My Problem With WhiteGrlProblems
The Twitter account @WhiteGrlProblem has become something of A Thing recently, thanks first to re-tweets by actress Emma Roberts and later to Time Magazine, who named it number three on their list of 140 Best Twitter Feeds. For those who have resisted the (negligible) allure of having a continual stream of endless (useless) information fed right onto your smart phone, White Girl Problems is another one of the satirical twitter accounts, in which someone takes on a pseudonym to issue 140-character jokes and/or oddly out-of-context statements. While there are several satirical feeds I love and adore (Voldemort, you do it the best, though Feminist Hulk is pretty clutch, too) White Girl Problems isn’t one of them. And that’s not just because I’m a white girl.
Okay: I will admit that it is partly because I’m a 23-year-old white female who went to a private liberal arts college. Some of the tweets, though nothing like my own (which tend to go more along the lines of “please, please read this thing I wrote”), do remind me of a certain type of person, someone who is into yoga and calling their friends fat, someone whose major concerns include the circumference of their thighs and their position in the social hierarchy. Someone who views their disposable income as a god-given right and enjoys flaunting it at every possible moment.
These people do exist. But they’re not necessarily white, and they’re not necessarily women.
Let’s break it down by order of the words. First, we have the “White” bit, which isn’t, according to popular opinion, offensive because it’s making fun of the group in power for their own unfortunate myopic vision and obnoxious life choices. Some might think WhiteGirlProblems is like “Stuff White People Like,” but sadly, it’s not nearly as good. And not just because it exists on a presupposition that women of other races or ethnicities can’t have the privilege required to tweet daily about yoga and shoe shopping, but also because it contains very little actual critique. It creates a type, and mocks it mercilessly, but crucial to the idea of this faux-person is the idea that she, this wealthy, privileged, arrogant and snobbish she, must be white. Assuming that this coveted lifestyle is the sole domain of caucasians also reinforces the myth that minorities are always poor, don’t worry about buying organic food, and don’t feel a continual pressure to fit the cultural ideal of pretty (“Thanks for giving me my first eating disorder, Barbie,” is a bitter, bitter tweet to stomach).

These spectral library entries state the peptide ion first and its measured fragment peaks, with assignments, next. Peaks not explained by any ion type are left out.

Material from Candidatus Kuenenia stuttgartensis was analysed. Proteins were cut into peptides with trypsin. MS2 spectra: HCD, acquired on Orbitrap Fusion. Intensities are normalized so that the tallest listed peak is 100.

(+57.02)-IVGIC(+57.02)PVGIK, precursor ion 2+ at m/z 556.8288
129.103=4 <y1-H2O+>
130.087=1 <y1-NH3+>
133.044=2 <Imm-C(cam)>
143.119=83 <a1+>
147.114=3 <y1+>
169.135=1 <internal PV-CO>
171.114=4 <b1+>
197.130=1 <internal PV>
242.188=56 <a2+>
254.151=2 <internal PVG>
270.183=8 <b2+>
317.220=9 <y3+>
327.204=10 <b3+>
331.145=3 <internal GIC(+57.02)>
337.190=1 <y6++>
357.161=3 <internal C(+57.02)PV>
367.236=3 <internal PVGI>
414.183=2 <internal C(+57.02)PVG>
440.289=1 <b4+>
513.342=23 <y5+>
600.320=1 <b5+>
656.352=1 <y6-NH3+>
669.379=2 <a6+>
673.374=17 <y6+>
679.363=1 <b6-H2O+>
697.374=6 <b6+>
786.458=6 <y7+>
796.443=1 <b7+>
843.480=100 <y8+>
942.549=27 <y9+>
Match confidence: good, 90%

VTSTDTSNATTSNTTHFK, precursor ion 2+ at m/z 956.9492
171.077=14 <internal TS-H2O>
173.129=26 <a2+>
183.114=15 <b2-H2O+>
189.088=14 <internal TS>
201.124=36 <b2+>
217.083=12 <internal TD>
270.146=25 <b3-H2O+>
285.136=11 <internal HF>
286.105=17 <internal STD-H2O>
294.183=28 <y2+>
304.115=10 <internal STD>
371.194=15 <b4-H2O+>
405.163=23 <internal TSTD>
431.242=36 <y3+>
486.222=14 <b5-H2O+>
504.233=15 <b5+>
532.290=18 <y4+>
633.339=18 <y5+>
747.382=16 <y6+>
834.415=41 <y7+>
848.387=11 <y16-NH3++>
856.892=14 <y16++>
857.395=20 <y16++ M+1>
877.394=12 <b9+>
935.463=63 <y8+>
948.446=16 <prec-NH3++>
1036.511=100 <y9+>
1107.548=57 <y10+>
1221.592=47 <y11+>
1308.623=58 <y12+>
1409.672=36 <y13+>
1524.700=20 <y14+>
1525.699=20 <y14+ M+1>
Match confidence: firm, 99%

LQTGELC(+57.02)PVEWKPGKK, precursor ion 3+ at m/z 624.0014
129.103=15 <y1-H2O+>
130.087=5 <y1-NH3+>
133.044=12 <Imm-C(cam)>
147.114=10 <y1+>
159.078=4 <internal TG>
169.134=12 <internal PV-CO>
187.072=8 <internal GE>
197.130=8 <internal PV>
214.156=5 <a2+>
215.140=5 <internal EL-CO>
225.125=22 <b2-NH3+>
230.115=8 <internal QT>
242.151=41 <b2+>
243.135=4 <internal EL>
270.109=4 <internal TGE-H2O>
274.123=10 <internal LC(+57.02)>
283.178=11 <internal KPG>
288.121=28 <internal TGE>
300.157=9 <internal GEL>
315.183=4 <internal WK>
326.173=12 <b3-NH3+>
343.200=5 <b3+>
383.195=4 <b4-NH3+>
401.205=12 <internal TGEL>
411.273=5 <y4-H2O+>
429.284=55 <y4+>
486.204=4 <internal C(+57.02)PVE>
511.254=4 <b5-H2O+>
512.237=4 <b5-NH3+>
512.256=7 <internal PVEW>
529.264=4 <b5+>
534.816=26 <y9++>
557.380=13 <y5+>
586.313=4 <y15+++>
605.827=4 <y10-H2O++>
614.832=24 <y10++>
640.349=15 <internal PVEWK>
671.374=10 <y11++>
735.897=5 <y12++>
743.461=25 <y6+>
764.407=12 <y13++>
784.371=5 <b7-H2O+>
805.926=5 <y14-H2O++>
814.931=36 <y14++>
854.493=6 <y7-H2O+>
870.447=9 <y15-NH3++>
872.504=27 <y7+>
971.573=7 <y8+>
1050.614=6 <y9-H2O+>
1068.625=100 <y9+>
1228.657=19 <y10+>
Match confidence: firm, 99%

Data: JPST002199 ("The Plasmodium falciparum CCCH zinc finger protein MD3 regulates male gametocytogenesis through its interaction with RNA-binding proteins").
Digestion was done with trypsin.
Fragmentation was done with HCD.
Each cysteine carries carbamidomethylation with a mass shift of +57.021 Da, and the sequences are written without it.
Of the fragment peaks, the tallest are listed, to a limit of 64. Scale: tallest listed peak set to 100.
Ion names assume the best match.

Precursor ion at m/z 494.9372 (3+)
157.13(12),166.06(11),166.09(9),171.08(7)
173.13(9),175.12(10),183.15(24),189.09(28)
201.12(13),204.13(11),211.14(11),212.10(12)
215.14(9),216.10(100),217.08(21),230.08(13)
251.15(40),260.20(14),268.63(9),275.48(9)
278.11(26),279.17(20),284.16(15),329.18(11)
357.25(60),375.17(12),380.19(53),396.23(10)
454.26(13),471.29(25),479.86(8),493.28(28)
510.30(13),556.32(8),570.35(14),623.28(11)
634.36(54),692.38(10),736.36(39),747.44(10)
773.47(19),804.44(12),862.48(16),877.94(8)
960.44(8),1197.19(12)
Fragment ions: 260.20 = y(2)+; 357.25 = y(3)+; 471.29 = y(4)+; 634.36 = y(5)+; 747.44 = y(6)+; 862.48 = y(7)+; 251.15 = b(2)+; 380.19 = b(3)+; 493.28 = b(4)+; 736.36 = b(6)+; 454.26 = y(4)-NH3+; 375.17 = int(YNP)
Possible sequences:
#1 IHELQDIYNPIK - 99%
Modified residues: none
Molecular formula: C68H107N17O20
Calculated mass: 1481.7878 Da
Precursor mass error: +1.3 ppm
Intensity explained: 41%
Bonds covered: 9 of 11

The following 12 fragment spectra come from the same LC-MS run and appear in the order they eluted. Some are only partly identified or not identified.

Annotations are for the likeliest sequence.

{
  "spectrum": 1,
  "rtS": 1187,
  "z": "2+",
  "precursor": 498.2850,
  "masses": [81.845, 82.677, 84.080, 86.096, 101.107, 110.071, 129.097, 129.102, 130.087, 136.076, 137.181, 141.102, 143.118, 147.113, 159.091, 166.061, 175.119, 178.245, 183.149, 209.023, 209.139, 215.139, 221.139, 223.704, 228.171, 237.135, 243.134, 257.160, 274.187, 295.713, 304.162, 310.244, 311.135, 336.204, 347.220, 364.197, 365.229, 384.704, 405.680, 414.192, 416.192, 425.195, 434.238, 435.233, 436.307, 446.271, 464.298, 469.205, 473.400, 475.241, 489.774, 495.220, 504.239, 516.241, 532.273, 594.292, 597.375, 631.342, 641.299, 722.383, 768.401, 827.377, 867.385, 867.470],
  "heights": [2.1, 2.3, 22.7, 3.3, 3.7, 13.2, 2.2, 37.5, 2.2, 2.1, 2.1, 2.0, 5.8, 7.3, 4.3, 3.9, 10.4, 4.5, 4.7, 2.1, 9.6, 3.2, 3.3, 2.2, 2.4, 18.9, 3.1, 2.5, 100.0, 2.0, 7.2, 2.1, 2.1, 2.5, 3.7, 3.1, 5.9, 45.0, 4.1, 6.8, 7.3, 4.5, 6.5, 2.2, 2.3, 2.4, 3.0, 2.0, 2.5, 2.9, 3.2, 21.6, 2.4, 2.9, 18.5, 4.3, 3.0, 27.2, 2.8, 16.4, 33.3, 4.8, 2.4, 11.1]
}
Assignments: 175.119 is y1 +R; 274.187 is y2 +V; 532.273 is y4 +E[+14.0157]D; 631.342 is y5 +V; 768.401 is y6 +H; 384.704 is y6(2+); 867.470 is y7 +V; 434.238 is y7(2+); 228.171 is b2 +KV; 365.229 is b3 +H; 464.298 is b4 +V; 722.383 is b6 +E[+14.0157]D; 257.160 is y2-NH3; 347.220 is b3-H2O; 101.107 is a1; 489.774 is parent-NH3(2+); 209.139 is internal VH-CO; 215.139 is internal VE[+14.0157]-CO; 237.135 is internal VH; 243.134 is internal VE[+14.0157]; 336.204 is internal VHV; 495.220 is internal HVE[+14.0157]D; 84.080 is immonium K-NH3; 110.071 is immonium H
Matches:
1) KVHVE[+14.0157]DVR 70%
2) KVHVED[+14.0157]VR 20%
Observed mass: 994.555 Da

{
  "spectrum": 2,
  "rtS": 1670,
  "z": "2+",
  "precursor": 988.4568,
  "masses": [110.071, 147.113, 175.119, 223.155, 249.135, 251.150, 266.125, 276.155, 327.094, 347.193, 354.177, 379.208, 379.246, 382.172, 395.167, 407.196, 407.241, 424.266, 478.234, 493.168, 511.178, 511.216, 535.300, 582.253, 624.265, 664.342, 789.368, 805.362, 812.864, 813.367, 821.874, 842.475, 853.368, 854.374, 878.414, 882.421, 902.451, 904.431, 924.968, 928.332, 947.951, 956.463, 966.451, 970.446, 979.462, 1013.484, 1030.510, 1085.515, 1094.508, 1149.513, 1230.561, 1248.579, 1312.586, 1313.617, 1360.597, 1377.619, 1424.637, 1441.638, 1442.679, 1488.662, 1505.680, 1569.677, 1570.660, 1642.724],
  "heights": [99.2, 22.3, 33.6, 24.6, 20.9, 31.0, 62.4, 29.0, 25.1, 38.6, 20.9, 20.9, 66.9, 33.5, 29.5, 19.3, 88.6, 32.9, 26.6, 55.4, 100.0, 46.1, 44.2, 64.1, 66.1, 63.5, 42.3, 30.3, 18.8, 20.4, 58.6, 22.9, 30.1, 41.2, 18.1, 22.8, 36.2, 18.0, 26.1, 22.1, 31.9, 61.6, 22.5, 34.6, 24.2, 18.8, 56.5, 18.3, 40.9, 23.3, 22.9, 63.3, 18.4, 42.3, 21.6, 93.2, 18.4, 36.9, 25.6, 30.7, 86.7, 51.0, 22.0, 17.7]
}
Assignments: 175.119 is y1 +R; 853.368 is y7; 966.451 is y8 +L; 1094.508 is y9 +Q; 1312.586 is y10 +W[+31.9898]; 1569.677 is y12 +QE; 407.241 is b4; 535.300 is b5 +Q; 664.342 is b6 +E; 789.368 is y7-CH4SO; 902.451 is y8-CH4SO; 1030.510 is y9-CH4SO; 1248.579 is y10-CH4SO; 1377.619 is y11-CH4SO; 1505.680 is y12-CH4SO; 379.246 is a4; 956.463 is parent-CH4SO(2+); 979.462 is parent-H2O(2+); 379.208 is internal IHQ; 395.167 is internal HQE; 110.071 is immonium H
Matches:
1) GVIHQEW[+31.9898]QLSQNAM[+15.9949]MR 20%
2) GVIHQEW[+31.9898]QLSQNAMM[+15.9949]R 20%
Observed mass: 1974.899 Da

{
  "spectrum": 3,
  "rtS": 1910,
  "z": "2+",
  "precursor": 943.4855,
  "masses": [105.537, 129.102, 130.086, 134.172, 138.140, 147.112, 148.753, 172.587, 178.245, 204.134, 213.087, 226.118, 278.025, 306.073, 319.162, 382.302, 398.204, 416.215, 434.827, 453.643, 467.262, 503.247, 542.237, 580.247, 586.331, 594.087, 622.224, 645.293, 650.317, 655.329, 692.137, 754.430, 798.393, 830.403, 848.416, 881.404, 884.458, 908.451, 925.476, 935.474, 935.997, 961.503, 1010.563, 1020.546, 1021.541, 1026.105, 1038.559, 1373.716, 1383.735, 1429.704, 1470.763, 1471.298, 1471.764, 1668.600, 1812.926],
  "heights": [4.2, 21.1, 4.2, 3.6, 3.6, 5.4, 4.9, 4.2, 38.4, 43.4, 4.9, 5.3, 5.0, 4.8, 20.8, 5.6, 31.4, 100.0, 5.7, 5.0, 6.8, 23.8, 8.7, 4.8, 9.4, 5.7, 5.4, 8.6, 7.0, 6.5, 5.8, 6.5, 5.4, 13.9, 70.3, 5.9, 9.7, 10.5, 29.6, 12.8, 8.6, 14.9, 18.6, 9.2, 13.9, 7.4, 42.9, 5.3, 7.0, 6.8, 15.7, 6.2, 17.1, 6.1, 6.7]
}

As commenters on Jezebel pointed out, they pinpoint certain issues as “white girl problems,” including eating disorders. WhiteGrlProblem tweets continuously about being hungry, being on a diet, suffering from and ED and avoiding carbs, as though these were all hilarious non-problems that never point to something much deeper and more damaging than simply wanting to “look hot.” It also seems to suggest that eating disorders afflict white girls exclusively (though really, what’s the big deal? Starving yourself is sooo indulgent). Studies have shown that black and latina girls suffering from EDs get far less attention, and are often overlooked, due in part to this peculiar belief about race and beauty. Far from busting open stereotypes and exposing the truth, White Girl Problems is simply perpetuating them. It’s satire, sure, but the joke is on all women.